It is interesting to place Personal Pleasures in terms of Macaulay’s literary career: she was in her fifties, and her work was acquiring a new maturity. In the 1930s and ’40s, Macaulay wrote more non-fiction than fiction, including a biography of Milton and a study of E. M. Forster, although the novel that she considered one of her best books, the Civil War-era They Were Defeated (1932), was published during this time. For some time after the Second World War, however, she wrote no novels at all. Her greatest and best-known book, The Towers of Trebizond, was her last completed novel, and published only two years before her death in 1958.
At the time of publication, reviewers showered Personal Pleasures with praise for its intelligence, originality, and wit. To The Observer’s reviewer, writing in the run-up to Christmas, Pleasures looked like “a gift book and is a gift book”; however, “the unusual quality in its writing — wit made subtle with learning, and learning dissipated with wit — will give it a reputation more than seasonal.”
Our own extraordinary experiences of the past 18 months contribute to making Personal Pleasures much more than seasonal, and yet also, please note, perfect for Christmas.
Canon Judith Maltby is Chaplain and Fellow of Corpus Christi College and Reader in Church History in the University of Oxford. She is a co-editor (with Professor Alison Shell) of Anglican Women Novelists: Charlotte Brontë to P. D. James (Bloomsbury, 2019).
Personal Pleasures: Essays on enjoying life by Rose Macaulay is published by Handheld Press at £12.99 (£11.70); 978-1-912766-50-5.
PERSONAL PLEASURES — SOME QUESTIONS
- Is Macaulay’s world of literary parties and elephants in Bloomsbury totally foreign now? Or are there aspects that you recognise?
- How does Macaulay differentiate between bodily and intellectual pleasures? Are there overlaps?
- Does pleasure imply “good”?
- With which of Macaulay’s pleasures do you most identify? What pleasures would you add to the list?
- “I have no towel.” Macaulay’s pleasures often have a sting in the tail. What effect does this have, for you?
- Some of the pleasures are seemingly contradictory, e.g. “Believing” and “Disbelieving”. Why does Macaulay do this?
- The “musical Eton-and-Cambridge monotone”. Where does Macaulay find pleasure in churchgoing? Where do you?
- For Macaulay, to “hunt language, to swim lazily in those enchanted seas”, is one of the pleasures of writing. How is her love of language reflected in her essays here?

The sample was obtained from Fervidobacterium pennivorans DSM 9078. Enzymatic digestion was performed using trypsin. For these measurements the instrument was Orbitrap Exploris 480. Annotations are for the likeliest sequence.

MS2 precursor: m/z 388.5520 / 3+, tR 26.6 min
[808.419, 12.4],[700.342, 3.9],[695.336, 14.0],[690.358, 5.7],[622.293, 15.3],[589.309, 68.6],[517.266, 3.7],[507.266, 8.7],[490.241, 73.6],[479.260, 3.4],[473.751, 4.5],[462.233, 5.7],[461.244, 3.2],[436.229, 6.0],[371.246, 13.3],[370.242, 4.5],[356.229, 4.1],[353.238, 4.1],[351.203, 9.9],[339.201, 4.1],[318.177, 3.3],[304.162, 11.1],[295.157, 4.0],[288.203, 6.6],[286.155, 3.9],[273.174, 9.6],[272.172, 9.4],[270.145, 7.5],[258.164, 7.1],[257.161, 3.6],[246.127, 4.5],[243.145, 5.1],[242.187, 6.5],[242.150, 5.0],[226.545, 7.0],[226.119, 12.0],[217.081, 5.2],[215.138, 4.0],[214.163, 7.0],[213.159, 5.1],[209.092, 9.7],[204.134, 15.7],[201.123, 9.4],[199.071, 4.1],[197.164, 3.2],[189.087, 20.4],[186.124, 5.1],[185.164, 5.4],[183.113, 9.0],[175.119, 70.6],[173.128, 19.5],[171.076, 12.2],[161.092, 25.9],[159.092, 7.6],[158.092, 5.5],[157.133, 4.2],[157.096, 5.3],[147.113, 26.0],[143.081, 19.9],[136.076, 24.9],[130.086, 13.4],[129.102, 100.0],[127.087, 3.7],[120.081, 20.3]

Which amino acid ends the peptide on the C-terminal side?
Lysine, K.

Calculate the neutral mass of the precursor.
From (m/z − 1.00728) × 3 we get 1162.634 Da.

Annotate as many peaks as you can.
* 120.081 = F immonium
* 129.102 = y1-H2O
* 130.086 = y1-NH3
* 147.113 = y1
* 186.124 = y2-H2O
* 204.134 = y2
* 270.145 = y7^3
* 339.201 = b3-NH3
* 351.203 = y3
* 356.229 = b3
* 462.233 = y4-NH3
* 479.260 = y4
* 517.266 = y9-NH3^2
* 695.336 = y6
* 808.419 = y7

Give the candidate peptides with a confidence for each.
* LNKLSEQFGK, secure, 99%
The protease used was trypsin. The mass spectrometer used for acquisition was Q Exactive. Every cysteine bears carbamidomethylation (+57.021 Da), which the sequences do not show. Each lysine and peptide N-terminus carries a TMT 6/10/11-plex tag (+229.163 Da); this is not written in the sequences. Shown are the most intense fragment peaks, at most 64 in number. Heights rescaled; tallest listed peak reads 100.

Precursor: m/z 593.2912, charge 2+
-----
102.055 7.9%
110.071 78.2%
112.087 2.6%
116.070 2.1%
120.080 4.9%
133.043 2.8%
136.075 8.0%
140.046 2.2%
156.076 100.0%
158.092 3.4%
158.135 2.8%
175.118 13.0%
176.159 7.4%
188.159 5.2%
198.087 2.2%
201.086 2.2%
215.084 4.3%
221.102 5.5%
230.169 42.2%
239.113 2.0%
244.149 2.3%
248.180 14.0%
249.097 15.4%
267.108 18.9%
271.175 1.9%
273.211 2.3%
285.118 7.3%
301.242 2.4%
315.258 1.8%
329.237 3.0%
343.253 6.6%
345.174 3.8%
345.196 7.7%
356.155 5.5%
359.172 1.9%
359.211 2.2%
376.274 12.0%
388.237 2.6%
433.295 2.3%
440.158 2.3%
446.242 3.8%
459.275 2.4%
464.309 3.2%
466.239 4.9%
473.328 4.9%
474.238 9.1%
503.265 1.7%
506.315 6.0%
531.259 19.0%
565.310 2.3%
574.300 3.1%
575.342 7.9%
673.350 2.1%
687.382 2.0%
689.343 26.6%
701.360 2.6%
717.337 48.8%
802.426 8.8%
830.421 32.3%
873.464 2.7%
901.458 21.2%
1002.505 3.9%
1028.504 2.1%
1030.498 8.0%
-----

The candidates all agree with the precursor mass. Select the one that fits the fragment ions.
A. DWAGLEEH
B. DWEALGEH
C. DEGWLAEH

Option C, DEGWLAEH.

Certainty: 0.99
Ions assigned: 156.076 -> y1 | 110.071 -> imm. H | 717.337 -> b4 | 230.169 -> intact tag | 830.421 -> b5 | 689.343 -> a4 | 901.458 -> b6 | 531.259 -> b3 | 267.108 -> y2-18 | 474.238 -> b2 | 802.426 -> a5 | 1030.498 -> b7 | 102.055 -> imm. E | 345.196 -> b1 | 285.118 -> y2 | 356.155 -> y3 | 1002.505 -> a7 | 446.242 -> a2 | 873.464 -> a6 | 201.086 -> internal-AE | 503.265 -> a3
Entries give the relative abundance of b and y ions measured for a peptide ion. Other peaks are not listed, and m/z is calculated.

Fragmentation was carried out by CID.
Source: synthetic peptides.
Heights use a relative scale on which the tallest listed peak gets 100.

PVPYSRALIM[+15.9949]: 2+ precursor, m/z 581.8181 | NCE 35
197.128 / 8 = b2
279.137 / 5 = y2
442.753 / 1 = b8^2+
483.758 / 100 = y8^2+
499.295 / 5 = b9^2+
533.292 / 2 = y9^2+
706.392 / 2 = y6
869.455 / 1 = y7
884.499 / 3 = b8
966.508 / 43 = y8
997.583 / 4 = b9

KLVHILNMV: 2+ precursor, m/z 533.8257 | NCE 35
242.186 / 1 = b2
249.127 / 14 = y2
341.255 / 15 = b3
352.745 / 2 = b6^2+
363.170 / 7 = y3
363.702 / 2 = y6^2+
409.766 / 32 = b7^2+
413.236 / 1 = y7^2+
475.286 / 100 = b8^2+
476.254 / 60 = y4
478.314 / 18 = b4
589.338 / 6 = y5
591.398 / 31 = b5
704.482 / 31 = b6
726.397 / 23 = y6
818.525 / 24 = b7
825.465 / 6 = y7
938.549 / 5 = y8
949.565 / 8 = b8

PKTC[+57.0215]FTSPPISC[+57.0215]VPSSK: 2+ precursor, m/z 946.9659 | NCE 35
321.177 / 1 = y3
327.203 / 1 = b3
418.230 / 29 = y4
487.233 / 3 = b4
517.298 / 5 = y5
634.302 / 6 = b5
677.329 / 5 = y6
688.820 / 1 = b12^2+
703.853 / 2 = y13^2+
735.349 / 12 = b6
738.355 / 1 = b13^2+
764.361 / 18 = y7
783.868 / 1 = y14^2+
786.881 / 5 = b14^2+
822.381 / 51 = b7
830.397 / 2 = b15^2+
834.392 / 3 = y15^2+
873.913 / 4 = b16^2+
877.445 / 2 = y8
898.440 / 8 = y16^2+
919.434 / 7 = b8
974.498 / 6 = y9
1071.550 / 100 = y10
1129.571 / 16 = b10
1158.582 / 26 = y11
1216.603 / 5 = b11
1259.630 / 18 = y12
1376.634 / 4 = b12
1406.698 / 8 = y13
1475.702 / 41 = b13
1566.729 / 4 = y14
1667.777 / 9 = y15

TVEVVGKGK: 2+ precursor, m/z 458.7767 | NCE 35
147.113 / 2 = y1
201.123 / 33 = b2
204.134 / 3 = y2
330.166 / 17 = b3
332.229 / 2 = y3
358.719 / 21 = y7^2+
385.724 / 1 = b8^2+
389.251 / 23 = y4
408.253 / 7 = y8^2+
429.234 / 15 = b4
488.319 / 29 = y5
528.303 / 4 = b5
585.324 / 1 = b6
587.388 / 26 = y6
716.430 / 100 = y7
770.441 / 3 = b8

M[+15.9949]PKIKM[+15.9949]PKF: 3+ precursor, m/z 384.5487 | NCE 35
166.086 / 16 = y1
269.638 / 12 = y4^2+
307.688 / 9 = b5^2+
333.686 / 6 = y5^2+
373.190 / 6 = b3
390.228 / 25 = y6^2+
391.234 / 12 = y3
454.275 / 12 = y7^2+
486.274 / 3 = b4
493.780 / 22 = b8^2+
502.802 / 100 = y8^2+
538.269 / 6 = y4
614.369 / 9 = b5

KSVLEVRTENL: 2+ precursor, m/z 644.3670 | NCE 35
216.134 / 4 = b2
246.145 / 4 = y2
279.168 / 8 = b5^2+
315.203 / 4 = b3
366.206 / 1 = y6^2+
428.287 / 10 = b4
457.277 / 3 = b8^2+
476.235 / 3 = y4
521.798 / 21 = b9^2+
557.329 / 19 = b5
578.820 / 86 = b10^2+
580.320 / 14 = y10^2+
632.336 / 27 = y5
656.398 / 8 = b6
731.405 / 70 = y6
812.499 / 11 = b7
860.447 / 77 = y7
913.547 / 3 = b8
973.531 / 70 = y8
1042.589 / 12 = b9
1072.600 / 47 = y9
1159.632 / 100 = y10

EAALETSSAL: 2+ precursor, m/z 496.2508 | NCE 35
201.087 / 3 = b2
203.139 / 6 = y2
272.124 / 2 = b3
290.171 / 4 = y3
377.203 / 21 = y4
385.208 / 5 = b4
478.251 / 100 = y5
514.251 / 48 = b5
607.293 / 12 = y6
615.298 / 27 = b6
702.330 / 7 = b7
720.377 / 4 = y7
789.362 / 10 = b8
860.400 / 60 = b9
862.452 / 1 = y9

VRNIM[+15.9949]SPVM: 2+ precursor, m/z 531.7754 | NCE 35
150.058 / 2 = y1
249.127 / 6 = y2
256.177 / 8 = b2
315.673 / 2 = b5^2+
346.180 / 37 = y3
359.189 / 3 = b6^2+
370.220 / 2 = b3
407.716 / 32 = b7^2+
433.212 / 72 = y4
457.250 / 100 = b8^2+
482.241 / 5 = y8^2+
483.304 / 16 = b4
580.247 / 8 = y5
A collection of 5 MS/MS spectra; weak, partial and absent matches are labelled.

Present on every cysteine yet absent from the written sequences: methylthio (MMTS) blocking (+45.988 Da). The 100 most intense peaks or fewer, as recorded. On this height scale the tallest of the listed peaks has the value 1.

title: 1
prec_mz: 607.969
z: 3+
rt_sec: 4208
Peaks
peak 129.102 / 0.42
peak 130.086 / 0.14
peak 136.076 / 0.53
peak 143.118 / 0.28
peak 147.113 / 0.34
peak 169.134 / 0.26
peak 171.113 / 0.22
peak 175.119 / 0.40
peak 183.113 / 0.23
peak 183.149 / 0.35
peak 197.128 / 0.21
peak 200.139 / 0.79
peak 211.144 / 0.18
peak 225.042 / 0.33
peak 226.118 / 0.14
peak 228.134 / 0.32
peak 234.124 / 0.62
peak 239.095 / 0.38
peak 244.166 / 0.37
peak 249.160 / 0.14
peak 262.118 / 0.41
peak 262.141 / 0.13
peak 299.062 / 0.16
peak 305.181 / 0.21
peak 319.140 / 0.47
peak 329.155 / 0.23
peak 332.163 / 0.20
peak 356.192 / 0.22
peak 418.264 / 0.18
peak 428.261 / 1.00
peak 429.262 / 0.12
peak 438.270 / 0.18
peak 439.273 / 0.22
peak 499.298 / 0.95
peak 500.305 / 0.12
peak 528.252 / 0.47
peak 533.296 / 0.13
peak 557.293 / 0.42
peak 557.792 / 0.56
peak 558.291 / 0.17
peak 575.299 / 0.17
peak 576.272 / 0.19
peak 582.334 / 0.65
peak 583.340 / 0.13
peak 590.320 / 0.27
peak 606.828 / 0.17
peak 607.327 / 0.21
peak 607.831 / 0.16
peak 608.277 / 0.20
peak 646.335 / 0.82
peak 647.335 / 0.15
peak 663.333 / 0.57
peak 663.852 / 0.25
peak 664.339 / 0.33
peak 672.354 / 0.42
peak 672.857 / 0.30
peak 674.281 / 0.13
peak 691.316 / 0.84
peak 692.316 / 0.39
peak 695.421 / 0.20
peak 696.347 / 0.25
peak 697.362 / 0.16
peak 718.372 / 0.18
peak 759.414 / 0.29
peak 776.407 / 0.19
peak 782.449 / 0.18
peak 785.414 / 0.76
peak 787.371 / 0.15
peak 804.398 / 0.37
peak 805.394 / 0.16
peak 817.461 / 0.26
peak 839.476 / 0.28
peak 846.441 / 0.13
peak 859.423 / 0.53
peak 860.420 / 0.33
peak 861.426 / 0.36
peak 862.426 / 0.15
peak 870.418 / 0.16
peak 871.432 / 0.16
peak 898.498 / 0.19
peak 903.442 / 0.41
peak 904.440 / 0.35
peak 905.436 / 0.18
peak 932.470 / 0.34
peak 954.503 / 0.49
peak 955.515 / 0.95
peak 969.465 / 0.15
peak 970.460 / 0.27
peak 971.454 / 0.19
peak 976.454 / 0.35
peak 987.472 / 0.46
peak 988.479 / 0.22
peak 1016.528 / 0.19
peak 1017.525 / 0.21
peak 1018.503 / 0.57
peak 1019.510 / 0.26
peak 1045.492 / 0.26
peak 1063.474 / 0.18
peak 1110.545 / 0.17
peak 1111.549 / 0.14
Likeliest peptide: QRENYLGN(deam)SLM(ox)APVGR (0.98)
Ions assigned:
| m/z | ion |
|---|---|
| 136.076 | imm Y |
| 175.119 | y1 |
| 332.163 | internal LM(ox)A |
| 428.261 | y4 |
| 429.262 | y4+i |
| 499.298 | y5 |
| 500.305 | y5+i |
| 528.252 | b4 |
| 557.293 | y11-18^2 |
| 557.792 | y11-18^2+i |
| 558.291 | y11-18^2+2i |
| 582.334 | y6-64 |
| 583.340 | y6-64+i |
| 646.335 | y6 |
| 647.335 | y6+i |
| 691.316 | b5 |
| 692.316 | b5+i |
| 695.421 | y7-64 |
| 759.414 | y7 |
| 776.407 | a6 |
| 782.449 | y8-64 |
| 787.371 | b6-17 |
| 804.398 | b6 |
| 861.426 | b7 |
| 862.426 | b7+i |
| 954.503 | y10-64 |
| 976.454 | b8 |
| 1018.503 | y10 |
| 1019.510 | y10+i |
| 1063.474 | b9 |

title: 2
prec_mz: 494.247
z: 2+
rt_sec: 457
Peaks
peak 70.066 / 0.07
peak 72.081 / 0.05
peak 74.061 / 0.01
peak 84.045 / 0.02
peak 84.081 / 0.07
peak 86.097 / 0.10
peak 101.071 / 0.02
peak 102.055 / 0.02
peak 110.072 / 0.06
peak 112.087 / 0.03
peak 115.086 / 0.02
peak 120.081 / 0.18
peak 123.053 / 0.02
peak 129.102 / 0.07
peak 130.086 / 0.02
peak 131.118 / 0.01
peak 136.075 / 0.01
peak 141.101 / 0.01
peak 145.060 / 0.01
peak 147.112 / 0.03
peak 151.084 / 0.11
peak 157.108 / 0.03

- “You are reading, I would guess, a novel . . . lightly titillating.” What is your ideal bedtime reading?
- “I used to think, if one could believe at all, it would be in the Unitarian God.” Do we get any hints in the essays about the nature of Macaulay’s struggles with belief and faith?
IN OUR next reading-groups page on 3 December, we will print extra information about our next book Small Pleasures by Clare Chambers. It is published by Orion at £8.99 (£8.09); 978-1-4746-1390-3.
Small Pleasures (2020) is set in the south-east London of 1957. It explores the life of Jean Swinney, who finds herself, in her late thirties, unfulfilled and isolated, trapped in an uninspiring job as a magazine reporter, and caring for her mother at home. Her escape comes with a commission to look into a local woman’s claims of a virgin birth. Her investigation leads her to develop relationships with the family, befriending the woman and her husband and daughter. From this complicated scenario, Jean spies a chance for happiness. The novel was long-listed for the Women’s Prize for Fiction 2021.
Born in Croydon in 1966, Clare Chambers studied English at the University of Oxford before spending a year living in New Zealand. After returning to London, she got her first job at the publisher André Deutsch, where she worked under Diana Athill. It was while she was there that her first novel was published when she was 25. Her eight novels published since include Learning to Swim (1998) and In a Good Light (2004). Small Pleasures (2020), her first novel in nearly ten years, is her biggest critical and commercial success to date. She lives in south London with her husband, Peter. The couple have three children.
January: A Clergyman’s Daughter by George Orwell
February: Pew by Catherine Lacey